I think we can assume – at the very least for the purposes of this article – that some kind of mobile site is a “good thing”: in a recent mobile traffic study, sites with mobile support converted over twice as well (1.31% versus 0.55%), with a 4%+ reduction in the bounce rate. Thus, we can deem the alternative to be a “mobile-optimised” version of the website. In the Magento world, that means a separate store (in the same Magento instance), with its own URL, catalogue and set-up.
Force4’s responsive e-commerce website
So what is the business rationale for a responsive e-commerce website?
1. One website, many devices
The most obvious advantage of responsive design is that a responsive online store can provide a great user-experience from the same, single website across tablets and mobiles.
Let’s take the following example. Someone searches for a product on their smartphone during a lunch break at work. They find an online shop that has the product they’re looking for, and decide to continue researching this product on the same site when they get home. Except, when they get home, they will use their desktop instead of their smartphone. Later on, when purchasing the product, they’ll probably be using a tablet.
If the site in this example is responsive, this person will have a positive user experience when transitioning from mobile to desktop because they will view the same site on their desktop as they did on their smartphone. On the other hand, if the site is a dedicated mobile site, this person may become frustrated with the fact that they have to locate the desktop version of the site, then possibly go through a different process to find the right product all over again.
2. Easier to Manage
Having a separate desktop and mobile site theoretically requires having separate catalogues, product information & banners, marketing campaigns (emails, SEO, affiliates – which site do you send the traffic to?). Whilst in Magento it is straightforward to mark your content (I use the term in its broadest sense, to include copy, data, images, e-commerce operating settings and website paramaters) for a specific “store”, there is still a process to go through to deploy the same content.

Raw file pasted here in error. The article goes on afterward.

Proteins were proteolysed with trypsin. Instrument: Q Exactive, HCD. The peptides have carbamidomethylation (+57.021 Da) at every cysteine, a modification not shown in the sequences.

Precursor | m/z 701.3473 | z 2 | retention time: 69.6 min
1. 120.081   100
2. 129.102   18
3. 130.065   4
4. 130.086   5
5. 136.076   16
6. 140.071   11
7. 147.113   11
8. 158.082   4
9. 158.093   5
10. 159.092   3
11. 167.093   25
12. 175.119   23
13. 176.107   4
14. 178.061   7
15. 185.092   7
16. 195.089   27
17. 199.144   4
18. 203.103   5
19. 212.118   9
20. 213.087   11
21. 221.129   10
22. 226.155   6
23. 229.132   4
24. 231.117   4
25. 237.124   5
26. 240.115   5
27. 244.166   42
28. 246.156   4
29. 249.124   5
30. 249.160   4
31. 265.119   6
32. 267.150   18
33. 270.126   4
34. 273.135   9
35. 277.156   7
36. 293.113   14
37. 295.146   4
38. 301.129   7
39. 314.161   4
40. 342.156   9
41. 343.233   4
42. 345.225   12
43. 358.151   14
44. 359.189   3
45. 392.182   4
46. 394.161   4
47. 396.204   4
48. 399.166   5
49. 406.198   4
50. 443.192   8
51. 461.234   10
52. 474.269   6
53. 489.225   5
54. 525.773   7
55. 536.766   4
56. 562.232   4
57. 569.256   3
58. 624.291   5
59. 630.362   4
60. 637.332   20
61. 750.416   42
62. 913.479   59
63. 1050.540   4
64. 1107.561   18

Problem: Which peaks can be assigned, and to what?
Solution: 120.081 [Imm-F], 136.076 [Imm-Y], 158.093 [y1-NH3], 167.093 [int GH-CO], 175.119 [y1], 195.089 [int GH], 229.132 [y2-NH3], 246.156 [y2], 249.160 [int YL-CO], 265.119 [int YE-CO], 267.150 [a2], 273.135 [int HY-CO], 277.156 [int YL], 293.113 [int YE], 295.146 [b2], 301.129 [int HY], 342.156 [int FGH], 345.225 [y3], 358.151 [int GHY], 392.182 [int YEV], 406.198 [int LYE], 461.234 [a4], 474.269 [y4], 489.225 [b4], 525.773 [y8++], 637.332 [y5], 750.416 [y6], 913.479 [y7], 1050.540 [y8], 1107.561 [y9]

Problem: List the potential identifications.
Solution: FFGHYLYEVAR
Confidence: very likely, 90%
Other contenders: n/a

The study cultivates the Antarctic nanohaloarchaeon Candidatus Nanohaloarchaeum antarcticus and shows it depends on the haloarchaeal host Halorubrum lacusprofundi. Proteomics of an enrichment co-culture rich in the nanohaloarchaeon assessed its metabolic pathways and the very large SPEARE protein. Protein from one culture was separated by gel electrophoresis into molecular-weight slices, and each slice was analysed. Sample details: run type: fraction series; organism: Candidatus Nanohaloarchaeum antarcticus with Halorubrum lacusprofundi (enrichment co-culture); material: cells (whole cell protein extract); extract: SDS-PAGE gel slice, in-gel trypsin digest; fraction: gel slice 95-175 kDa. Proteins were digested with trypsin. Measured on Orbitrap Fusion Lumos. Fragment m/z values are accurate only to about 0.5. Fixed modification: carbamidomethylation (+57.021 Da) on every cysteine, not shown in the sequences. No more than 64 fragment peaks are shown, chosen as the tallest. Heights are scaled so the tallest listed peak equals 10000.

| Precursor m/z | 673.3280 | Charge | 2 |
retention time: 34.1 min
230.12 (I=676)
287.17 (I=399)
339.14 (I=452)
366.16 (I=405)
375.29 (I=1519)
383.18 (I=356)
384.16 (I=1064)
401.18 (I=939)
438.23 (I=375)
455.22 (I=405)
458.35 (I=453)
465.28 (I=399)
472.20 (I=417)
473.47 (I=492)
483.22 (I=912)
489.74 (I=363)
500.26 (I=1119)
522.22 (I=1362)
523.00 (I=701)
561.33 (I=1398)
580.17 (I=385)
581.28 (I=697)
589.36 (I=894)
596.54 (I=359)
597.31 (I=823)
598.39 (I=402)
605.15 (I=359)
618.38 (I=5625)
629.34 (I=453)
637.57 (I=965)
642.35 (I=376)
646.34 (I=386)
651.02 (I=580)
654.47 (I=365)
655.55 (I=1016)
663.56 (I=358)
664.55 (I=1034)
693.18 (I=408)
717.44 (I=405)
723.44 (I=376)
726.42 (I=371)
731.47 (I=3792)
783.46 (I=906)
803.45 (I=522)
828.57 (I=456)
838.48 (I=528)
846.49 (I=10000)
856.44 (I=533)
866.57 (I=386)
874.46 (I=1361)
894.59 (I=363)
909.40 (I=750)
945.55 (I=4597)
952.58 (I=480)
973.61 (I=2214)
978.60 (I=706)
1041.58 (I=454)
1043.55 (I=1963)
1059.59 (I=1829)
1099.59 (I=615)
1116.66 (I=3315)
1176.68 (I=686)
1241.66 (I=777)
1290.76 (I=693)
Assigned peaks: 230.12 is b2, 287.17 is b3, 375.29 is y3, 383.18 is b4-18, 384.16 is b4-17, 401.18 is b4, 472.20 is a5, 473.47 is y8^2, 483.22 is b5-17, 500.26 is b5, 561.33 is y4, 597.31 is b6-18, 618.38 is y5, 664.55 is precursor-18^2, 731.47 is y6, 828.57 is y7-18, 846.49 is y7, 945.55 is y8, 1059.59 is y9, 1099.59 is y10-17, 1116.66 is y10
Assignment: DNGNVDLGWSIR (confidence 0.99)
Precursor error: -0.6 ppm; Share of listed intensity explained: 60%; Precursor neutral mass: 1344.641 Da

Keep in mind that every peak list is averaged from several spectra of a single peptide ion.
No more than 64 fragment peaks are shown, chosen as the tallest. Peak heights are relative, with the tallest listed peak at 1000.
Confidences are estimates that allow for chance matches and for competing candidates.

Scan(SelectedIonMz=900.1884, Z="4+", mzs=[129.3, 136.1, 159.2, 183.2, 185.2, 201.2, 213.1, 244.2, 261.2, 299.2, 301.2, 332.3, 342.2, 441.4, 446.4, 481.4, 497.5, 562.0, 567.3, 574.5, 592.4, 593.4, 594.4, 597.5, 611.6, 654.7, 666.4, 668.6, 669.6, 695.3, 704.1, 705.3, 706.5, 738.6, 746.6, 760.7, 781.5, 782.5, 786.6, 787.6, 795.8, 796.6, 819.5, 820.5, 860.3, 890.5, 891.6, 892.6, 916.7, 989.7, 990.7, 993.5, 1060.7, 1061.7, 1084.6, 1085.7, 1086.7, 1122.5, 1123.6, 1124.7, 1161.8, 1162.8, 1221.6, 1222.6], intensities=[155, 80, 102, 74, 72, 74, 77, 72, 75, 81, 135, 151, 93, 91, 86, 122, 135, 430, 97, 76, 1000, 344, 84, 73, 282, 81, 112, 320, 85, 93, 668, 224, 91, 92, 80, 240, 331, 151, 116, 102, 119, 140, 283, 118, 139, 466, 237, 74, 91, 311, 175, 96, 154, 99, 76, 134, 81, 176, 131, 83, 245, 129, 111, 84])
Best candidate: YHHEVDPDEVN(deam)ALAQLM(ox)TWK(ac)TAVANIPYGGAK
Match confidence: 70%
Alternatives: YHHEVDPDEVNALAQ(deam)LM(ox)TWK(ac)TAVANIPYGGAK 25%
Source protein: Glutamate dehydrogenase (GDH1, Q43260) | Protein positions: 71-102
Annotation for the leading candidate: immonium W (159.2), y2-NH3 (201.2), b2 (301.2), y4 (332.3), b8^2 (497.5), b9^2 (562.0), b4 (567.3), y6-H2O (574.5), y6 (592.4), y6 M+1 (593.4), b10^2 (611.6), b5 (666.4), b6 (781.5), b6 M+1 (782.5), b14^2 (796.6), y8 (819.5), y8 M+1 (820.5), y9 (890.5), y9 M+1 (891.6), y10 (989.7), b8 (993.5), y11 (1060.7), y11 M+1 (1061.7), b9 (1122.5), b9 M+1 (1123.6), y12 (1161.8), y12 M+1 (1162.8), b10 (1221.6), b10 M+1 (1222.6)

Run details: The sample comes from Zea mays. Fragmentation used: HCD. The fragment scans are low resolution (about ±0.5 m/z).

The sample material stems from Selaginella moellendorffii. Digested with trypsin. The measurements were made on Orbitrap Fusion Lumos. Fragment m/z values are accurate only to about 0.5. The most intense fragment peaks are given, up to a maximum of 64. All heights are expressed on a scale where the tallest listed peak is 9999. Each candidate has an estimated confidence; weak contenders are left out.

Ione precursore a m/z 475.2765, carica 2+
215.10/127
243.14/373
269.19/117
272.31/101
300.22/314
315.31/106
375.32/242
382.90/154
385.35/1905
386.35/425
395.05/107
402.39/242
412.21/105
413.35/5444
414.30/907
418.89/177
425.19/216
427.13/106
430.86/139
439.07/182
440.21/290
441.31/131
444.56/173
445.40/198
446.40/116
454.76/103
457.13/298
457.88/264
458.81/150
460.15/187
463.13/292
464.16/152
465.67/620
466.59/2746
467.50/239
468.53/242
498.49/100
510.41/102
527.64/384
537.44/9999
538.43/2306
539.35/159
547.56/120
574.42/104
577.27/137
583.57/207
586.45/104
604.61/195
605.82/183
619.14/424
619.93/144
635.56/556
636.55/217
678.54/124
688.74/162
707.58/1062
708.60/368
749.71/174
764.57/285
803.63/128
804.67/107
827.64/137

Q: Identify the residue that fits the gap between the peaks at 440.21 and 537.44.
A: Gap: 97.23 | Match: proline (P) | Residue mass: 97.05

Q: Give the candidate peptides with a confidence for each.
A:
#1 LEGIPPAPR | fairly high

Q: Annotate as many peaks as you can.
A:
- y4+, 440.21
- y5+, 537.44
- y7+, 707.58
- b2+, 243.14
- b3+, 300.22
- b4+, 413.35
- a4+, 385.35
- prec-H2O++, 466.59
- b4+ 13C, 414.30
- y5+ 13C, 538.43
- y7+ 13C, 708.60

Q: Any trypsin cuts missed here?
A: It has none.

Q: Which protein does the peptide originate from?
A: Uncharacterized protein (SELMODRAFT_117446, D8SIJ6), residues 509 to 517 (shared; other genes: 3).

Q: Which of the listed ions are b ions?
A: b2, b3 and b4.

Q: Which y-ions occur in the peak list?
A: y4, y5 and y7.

It is fair to say that the reduction in content management effort will reduce the complexity of managing your website.
Sample CSS with “media query” to determine behaviour on different screens
3. More chance of your marketing “reaching” your customer
According to Campaign Monitor, 42% of all emails are opened on mobile devices. The Pew Research Internet Project discovered “67 percent of mobile owners find themselves checking their phone for messages, alerts, or calls – even when they don’t notice their phone ringing or vibrating.” No matter the study you examine, one thing is clear: whilst your marketing may be sensitive to device size, it will not know what kind of device will be used to take action.
Even if your email is mobile friendly, your landing page also has to be as well. A mobile-optimised email sending the visitor to a desktop website will not prove effective.
One study from KISSmetrics reported that 90% of people will delete emails if they don’t open or click through properly; this is further exacerbated by the fact that click-rates decrease on mobile devices when compared to laptops in the first instance.
Since customers are regularly going back and forth on devices it’s generally helpful if the landing page works equally well on desktop and mobile.
4. Social is mobile
Social media has gone mobile, which you may have noticed. How important is mobile for social media users? According to a study from ComScore, 55% of social media consumption happens on a mobile device.
What this means is that people will share and view content on mobile devices: what’s the point of sharing content on social media if it’s not compatible with mobile devices. Again, if a website isn’t functioning on a mobile device, users get frustrated and leave. High bounce rates lead to low conversion rates.
5. Google says so
With a massive market share, when Google speaks, search marketers listen. Google states that responsive web design is its recommended mobile configuration, and even goes so far as to refer to responsive web design as the industry best practice.
Here’s the bible from Google. https://developers.google.com/webmasters/smartphone-sites/
Because responsive design sites have one URL and the same HTML, it’s easier for Google to crawl, index, and organize content. A separate mobile site which has a different URL and different HTML forces Google’s busy spiders to crawl and index multiple versions of the same site.
Additionally, Google prefers responsive web design because content that lives on one website and one URL is much easier for users to share, interact with, and link to than content that lives on a separate mobile site.
Ultimately, Google realizes that unhappy people will go elsewhere, meaning that bounce rates increase and the site will not rank on mobile searches. In other words, it’s just bad for business for both Google and all of the websites that aren’t taking advantage of the benefits of responsive design.